By Morgan Matthews
One of the most inspiring sessions I had the pleasure of joining at the 2012 Social Capital Markets conference last week was the panel on gender lens investing. The panel, titled, “Gender Lens: Moving from Gender Lens Investing Ideas to Implementation” discussed the opportunities, challenges, and harsh realities women face in business today.
The precursor to this session was a riveting plenary presentation given by Jackie VanderBrug, managing director of Criterion Ventures and gender lens investing champion. In her presentation, Jackie stated that she is “increasingly convinced that a gender lens for investing is one of the biggest underexplored opportunities for driving social impact.” So what exactly is gender lens investing? It is a relatively new concept in the world of finance, even within the realm of social impact investing. It is a “viewfinder” as Jackie puts it, for looking at different options and finding opportunities to have a larger social impact and increase returns. Jackie points out that it is a lens and not a screen; the purpose isn’t to leave men out. The purpose is to be aware of the opportunities to accelerate impact, social change and returns through various gender lenses such as access to capital, workplace equity, and products and services.
Why does investing in women have higher impacts than investing in men? Well, where to start? The case for investing in women has been proven several times over. In fact, the numbers are staggering. An article in The Economist titled A Guide to Womenomics points out that women are outperforming men in investing, achieving 50 percent higher average returns. Companies with three or more women on their boards have a 53 percent higher ROE. A Global Markets Institute report released by Goldman Sachs concluded that investing in women is the single best way to reduce inequality and drive economic growth. Data has shown that the increase in female employment slows population growth, increases GDP, and improves education rates and the health of families. Why? Women have different spending priorities than men. They spend more of their money on their family – to the tune of 80 percent of their total income compared with 30 percent of a male’s total income. Women put these dollars to work by spending them on the health, education, and nutritional well-being of their families. This has a ripple effect throughout a society.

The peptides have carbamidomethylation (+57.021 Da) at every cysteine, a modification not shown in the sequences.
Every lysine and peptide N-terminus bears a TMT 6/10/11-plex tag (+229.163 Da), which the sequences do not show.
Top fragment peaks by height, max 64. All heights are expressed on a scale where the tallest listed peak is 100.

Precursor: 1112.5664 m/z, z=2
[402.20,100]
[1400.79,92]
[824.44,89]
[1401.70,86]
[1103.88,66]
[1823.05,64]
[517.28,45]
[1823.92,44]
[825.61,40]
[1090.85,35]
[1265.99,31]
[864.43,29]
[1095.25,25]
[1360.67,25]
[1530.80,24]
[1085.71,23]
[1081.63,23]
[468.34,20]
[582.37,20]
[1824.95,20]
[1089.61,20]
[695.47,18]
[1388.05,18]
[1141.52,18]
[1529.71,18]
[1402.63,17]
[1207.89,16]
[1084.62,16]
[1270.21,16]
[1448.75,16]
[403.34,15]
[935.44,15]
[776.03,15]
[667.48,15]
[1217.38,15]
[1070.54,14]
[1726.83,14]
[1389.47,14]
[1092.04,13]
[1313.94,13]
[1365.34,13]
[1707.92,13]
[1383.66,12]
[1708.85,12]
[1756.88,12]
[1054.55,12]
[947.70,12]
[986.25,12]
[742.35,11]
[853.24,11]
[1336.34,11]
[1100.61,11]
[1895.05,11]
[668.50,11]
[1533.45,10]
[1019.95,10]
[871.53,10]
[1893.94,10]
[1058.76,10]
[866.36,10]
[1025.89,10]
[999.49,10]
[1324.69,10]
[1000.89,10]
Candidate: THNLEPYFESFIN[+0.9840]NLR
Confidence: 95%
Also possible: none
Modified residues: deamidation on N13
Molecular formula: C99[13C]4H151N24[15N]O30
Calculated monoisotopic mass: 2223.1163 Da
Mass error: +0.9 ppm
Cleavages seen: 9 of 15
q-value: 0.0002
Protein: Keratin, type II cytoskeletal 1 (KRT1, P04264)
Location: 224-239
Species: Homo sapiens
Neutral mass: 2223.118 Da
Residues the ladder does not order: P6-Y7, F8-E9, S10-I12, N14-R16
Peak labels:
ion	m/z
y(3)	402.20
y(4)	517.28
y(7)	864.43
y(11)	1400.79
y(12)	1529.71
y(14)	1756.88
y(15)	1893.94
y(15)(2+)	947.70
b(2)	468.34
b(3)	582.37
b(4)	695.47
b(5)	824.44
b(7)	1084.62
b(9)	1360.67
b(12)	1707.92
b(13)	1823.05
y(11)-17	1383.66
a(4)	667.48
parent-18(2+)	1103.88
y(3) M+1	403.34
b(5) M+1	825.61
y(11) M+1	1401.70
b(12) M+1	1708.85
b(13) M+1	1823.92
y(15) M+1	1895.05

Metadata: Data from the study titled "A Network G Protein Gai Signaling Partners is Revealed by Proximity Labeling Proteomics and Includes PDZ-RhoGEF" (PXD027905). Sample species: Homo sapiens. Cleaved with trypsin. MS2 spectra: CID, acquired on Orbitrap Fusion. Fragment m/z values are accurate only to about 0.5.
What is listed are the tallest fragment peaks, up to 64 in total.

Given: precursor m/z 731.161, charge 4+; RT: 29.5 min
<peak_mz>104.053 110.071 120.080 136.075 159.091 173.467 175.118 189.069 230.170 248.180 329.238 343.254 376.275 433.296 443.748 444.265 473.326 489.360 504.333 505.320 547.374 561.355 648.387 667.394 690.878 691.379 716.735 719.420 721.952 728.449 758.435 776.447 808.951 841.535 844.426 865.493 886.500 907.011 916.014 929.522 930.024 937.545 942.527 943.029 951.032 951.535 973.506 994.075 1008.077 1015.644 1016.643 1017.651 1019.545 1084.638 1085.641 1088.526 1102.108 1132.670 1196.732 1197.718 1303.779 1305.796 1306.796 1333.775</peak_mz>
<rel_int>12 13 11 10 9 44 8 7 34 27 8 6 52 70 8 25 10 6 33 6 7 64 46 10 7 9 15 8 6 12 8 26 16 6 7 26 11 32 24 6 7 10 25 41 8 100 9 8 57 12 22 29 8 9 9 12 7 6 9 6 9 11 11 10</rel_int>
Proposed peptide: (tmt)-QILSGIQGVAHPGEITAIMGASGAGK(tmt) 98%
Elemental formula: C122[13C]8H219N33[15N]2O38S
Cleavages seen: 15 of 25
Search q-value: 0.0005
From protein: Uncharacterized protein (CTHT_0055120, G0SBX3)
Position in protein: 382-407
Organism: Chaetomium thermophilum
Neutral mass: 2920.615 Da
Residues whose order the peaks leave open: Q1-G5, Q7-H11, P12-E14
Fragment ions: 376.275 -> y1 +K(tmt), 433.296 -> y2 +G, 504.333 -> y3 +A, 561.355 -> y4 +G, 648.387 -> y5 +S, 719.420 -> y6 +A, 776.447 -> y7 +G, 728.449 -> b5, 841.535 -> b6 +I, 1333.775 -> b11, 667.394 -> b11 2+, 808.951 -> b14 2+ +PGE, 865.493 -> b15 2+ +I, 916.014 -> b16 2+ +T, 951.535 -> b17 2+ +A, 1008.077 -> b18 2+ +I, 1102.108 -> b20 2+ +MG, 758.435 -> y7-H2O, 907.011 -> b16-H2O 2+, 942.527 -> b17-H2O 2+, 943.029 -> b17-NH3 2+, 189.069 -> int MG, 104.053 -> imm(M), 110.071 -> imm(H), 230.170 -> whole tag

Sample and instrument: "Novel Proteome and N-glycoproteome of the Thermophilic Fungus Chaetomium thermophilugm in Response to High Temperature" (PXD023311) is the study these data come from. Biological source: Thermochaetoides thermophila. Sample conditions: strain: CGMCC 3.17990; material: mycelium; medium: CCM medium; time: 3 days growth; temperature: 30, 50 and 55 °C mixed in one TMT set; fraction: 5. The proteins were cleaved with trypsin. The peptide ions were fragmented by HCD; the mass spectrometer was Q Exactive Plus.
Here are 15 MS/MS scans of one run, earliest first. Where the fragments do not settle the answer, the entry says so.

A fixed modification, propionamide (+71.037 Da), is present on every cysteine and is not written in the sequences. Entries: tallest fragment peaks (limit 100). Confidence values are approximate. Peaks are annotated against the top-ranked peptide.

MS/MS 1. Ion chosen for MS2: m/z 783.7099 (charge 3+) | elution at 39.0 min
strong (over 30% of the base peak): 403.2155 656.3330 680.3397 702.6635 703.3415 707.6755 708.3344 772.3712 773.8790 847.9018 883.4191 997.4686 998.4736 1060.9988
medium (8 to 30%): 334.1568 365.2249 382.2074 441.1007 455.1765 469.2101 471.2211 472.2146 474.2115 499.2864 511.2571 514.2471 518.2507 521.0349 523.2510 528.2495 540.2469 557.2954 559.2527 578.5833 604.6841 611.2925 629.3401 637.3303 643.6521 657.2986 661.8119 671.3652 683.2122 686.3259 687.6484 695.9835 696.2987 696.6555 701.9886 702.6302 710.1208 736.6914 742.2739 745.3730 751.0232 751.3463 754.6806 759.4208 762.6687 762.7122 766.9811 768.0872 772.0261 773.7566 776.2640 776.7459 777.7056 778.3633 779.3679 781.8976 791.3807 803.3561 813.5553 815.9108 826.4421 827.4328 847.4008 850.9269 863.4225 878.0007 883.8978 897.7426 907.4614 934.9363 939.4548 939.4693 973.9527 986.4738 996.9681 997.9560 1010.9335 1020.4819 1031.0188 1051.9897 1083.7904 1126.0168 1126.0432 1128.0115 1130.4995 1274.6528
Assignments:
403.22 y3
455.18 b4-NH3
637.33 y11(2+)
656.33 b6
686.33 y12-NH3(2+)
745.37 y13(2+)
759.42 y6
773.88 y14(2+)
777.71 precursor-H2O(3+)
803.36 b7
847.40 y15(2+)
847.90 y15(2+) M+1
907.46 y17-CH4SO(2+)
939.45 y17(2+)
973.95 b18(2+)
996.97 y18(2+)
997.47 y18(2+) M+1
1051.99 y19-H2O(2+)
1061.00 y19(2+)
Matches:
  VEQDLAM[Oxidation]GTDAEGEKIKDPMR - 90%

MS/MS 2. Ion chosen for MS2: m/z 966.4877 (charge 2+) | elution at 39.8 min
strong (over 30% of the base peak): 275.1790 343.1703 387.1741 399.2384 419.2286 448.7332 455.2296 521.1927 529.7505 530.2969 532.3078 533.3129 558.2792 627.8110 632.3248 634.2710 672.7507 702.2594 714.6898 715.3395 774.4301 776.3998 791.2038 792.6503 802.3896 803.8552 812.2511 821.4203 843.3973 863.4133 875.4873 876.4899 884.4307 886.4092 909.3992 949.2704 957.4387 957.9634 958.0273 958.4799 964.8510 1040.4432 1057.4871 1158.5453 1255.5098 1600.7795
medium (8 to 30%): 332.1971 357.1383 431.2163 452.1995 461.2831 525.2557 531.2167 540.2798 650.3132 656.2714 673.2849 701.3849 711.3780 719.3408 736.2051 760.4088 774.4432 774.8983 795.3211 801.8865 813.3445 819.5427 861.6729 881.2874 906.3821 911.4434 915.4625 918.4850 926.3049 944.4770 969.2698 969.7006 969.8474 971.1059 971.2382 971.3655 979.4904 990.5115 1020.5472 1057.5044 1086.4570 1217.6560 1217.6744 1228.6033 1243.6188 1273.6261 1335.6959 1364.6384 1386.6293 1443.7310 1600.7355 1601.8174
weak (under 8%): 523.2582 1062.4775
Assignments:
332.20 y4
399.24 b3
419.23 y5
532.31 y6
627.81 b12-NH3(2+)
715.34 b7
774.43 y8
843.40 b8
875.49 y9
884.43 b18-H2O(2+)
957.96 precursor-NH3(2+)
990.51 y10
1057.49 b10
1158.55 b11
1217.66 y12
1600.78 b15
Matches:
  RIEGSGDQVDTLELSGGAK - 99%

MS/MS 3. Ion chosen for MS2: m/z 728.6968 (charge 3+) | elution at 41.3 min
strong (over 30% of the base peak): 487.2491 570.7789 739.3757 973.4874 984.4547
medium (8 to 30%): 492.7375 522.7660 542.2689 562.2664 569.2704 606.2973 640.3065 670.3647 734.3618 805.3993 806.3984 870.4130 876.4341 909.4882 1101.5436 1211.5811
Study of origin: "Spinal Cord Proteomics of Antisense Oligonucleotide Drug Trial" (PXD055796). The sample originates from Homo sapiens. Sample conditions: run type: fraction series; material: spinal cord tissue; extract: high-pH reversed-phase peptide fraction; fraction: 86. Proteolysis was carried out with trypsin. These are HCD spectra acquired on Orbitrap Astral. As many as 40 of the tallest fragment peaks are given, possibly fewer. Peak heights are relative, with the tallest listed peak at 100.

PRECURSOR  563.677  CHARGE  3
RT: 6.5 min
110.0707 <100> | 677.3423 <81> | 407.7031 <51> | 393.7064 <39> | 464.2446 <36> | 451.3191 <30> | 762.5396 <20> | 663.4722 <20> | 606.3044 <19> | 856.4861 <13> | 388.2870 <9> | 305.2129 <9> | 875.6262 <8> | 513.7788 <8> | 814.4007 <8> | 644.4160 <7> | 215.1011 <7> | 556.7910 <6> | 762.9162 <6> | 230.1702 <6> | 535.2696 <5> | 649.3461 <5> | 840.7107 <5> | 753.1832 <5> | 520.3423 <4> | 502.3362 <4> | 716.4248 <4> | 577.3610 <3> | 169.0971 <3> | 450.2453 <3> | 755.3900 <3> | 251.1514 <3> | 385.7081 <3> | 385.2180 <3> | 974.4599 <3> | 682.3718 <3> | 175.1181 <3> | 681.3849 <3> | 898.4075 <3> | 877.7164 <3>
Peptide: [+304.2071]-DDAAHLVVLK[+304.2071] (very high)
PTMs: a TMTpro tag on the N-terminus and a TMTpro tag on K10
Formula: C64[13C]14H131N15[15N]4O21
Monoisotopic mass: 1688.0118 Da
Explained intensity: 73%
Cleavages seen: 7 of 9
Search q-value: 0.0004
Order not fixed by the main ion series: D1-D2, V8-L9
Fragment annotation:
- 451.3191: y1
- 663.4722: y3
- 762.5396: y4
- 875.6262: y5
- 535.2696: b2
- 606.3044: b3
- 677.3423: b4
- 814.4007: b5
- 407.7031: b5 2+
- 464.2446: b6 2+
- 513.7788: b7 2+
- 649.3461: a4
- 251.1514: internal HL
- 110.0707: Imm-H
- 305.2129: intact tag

According to Catherine Berman, Vice President of Strategy for Astia, we need to mainstream this conversation because “women are the untapped opportunity.” In the U.S., women now account for half of the MBAs, half of the PhDs, and over half of the undergraduates and those numbers are continuing to grow. This means women are becoming better equipped for the jobs of the future than their male counterparts. At this point, you’re probably thinking what I was thinking: What’s the hold up? Why aren’t more social impact firms, or traditional investment firms for that matter, investing with a gender lens already?
The main reason is that up until a few years ago, investors didn’t know where to go to invest in women. This idea around gender lens investing is still in its infancy and in response to the impressive data emerging, organizations are rising to the occasion. Root Capital, Women Equity Partners, and Women’s Venture Capital Fund are now providing vehicles for investing in women-run ventures. These are just a few of the growing number of firms that are using multiple gender lenses to invest across asset classes, across the globe.
While women entrepreneurs and women-backed ventures are beginning to garner more attention, they still have to overcome some major barriers. There are many, but according to Berman, the ones that surface time and time again are access to capital, access to expertise, and access to the network. Despite the fact that it is 2012, gender inequality still runs rampant in the business world, and women are still facing traditional “good ol’ boys club” constructs. This is evident by the incredibly low representation of women on the boards of Fortune 500 companies, a meager 16.1 percent in 2011. In addition, panelist Natalia Olberti Noguera, founder and CEO of the Pipeline Fellowship, pointed out that only 14 percent of all angel investors are women. This is why she founded the Pipeline Fellowship, an organization dedicated to helping female philanthropists become angel investors through education and training.
Another barrier that doesn’t get much press is the women themselves. “Women don’t ask,” says Berman, “they don’t ask for the capital, and they don’t ask for the connections.” Whether this is due to social conditioning or intense self-assessment, women entrepreneurs need to become more aware of the limitations they are placing on themselves, and become more confident in their ventures so they can push the envelope further. Now that the gender lens for investing is being used to illuminate opportunities, the spotlight is on us women. Let’s show the world that we really do hold the keys to unlock a domino effect of social change that will increase impact and drive social and financial returns around the world.